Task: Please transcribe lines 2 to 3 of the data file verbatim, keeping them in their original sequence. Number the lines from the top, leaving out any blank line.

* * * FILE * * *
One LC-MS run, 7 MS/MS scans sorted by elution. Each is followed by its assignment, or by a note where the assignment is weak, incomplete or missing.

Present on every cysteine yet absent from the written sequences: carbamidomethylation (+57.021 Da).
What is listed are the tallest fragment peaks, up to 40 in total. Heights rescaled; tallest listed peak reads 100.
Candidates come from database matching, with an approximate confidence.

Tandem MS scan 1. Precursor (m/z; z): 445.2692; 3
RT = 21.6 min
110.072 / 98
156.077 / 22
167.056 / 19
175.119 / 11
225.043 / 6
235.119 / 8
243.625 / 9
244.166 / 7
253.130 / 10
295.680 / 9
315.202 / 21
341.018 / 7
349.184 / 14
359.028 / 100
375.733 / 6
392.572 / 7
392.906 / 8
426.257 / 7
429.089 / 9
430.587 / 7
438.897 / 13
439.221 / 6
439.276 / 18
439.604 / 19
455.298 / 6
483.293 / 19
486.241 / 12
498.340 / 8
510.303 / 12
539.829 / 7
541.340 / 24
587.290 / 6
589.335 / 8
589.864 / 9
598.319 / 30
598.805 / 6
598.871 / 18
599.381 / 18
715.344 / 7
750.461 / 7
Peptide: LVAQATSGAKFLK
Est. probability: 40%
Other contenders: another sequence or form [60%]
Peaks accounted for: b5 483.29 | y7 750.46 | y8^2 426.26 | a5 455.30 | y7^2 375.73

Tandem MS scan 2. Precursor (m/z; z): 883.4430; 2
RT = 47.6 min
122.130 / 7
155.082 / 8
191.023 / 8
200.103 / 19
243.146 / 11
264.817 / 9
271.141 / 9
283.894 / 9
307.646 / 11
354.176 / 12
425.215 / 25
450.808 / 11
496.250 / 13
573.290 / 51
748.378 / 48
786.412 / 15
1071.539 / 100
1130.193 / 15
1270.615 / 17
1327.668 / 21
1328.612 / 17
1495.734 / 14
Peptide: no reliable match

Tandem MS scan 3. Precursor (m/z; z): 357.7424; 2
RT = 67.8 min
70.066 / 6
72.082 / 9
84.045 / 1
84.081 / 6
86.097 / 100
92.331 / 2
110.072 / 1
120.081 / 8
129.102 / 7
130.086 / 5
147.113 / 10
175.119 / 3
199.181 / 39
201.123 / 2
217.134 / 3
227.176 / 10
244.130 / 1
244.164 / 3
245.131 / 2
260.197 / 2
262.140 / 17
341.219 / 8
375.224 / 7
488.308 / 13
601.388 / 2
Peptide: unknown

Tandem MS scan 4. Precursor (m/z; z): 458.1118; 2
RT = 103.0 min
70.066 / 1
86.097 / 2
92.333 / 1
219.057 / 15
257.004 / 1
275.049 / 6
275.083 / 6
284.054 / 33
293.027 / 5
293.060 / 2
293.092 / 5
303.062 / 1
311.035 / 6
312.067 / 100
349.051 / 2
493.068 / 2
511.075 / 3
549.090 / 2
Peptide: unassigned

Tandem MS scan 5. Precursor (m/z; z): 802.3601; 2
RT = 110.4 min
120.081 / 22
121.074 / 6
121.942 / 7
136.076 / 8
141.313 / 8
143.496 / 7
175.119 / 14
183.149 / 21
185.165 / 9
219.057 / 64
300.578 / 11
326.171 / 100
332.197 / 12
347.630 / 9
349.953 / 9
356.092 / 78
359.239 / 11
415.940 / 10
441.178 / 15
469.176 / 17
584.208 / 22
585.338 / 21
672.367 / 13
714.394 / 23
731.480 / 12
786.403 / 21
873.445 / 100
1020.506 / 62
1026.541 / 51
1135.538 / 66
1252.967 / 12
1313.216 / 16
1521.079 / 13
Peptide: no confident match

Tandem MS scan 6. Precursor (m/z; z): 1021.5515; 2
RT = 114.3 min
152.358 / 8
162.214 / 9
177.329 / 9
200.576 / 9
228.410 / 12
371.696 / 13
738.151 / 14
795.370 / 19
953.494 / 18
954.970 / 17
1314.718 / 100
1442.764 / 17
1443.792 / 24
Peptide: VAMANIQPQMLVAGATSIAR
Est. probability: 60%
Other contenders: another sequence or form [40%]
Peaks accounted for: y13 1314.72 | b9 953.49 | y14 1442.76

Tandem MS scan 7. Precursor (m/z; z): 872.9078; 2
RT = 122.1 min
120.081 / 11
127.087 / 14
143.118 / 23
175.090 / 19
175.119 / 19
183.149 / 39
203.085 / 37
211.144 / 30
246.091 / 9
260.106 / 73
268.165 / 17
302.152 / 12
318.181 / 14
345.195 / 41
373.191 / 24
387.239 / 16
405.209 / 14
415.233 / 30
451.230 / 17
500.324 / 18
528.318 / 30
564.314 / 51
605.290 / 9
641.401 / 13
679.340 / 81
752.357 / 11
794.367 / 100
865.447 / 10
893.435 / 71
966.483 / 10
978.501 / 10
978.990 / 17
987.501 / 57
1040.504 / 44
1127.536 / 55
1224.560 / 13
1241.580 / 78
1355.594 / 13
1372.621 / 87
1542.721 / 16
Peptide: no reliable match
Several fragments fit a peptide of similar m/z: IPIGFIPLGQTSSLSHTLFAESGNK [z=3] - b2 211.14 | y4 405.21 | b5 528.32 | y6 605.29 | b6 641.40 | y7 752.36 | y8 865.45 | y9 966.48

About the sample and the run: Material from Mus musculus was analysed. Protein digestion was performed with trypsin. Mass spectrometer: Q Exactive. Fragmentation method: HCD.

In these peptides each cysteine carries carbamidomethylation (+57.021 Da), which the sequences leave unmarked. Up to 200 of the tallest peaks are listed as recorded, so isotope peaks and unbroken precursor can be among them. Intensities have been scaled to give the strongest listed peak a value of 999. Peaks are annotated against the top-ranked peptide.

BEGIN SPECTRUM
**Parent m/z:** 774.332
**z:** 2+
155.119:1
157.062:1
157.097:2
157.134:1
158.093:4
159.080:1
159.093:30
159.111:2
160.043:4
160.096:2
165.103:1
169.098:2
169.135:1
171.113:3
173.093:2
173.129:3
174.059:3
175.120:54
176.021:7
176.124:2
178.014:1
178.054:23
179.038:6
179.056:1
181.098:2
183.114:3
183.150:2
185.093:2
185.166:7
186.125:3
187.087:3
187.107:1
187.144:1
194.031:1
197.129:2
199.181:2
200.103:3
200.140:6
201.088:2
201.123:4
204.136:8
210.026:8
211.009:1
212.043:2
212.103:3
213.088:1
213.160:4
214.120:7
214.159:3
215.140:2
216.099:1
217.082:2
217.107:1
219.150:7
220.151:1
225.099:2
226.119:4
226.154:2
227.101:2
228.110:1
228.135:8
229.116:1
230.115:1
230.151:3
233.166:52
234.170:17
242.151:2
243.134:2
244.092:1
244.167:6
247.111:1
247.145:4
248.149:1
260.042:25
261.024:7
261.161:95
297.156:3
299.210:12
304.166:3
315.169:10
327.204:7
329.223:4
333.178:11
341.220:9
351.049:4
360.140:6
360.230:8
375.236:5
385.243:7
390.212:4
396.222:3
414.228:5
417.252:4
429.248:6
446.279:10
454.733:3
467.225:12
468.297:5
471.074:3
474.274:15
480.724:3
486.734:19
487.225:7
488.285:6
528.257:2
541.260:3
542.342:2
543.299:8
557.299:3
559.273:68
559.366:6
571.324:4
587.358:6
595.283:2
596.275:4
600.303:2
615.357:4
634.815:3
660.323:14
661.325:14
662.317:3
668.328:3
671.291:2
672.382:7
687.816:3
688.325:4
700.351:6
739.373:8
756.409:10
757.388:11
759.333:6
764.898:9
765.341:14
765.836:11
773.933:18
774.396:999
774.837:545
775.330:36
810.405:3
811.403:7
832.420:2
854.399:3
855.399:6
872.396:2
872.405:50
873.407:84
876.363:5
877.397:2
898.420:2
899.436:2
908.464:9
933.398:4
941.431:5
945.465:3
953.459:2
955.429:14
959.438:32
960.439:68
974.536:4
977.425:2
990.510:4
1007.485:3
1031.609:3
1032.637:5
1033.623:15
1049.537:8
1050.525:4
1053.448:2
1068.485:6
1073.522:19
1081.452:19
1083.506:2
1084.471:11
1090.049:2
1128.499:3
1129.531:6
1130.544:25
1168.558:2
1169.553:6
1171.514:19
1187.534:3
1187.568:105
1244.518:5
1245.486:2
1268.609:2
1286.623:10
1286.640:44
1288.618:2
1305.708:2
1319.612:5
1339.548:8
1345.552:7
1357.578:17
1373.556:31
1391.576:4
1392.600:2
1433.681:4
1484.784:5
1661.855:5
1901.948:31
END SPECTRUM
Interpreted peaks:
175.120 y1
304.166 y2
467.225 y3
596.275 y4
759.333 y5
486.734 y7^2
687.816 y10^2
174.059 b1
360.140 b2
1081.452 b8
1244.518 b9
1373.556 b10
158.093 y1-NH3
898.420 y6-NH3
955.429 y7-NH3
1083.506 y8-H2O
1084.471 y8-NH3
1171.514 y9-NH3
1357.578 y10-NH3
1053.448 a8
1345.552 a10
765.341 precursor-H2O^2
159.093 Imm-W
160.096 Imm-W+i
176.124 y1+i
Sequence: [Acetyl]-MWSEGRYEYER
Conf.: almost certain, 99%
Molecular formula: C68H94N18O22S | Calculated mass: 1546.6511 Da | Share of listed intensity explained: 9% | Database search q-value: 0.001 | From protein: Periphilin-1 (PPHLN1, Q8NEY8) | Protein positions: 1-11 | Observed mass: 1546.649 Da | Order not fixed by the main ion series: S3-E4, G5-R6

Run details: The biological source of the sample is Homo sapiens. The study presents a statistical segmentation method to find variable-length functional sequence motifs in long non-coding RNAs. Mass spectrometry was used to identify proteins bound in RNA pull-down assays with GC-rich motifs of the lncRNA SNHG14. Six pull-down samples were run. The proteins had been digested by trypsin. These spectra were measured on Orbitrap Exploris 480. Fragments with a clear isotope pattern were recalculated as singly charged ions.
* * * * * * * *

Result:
Present on every cysteine yet absent from the written sequences: carbamidomethylation (+57.021 Da).
What is listed are the tallest fragment peaks, up to 40 in total. Heights rescaled; tallest listed peak reads 100.